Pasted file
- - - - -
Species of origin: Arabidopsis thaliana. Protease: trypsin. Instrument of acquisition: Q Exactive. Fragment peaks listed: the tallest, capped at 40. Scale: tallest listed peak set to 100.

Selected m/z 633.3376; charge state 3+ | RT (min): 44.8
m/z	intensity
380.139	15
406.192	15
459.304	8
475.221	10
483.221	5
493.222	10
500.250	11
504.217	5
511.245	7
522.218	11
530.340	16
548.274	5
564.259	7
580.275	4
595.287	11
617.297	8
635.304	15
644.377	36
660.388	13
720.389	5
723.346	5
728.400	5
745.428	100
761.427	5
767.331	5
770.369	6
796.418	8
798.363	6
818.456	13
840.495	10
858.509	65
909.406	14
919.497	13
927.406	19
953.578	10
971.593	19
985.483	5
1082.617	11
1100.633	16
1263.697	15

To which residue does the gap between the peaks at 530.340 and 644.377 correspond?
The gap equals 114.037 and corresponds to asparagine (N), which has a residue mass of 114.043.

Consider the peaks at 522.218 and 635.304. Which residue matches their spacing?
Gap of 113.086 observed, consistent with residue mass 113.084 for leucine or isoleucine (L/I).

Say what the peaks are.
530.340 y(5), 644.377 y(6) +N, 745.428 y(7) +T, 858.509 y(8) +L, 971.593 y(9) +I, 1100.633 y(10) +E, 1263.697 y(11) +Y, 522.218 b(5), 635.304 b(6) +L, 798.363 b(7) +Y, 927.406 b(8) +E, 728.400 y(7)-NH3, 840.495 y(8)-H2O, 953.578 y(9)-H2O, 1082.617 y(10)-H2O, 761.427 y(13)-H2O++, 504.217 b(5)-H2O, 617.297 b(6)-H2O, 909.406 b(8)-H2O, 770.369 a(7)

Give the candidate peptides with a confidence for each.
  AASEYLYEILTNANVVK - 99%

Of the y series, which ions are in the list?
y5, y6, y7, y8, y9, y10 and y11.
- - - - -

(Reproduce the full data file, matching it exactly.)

Species of origin: Arabidopsis thaliana. Protease: trypsin. Instrument of acquisition: Q Exactive. Fragment peaks listed: the tallest, capped at 40. Scale: tallest listed peak set to 100.

Selected m/z 633.3376; charge state 3+ | RT (min): 44.8
m/z	intensity
380.139	15
406.192	15
459.304	8
475.221	10
483.221	5
493.222	10
500.250	11
504.217	5
511.245	7
522.218	11
530.340	16
548.274	5
564.259	7
580.275	4
595.287	11
617.297	8
635.304	15
644.377	36
660.388	13
720.389	5
723.346	5
728.400	5
745.428	100
761.427	5
767.331	5
770.369	6
796.418	8
798.363	6
818.456	13
840.495	10
858.509	65
909.406	14
919.497	13
927.406	19
953.578	10
971.593	19
985.483	5
1082.617	11
1100.633	16
1263.697	15

To which residue does the gap between the peaks at 530.340 and 644.377 correspond?
The gap equals 114.037 and corresponds to asparagine (N), which has a residue mass of 114.043.

Consider the peaks at 522.218 and 635.304. Which residue matches their spacing?
Gap of 113.086 observed, consistent with residue mass 113.084 for leucine or isoleucine (L/I).

Say what the peaks are.
530.340 y(5), 644.377 y(6) +N, 745.428 y(7) +T, 858.509 y(8) +L, 971.593 y(9) +I, 1100.633 y(10) +E, 1263.697 y(11) +Y, 522.218 b(5), 635.304 b(6) +L, 798.363 b(7) +Y, 927.406 b(8) +E, 728.400 y(7)-NH3, 840.495 y(8)-H2O, 953.578 y(9)-H2O, 1082.617 y(10)-H2O, 761.427 y(13)-H2O++, 504.217 b(5)-H2O, 617.297 b(6)-H2O, 909.406 b(8)-H2O, 770.369 a(7)

Give the candidate peptides with a confidence for each.
  AASEYLYEILTNANVVK - 99%

Of the y series, which ions are in the list?
y5, y6, y7, y8, y9, y10 and y11.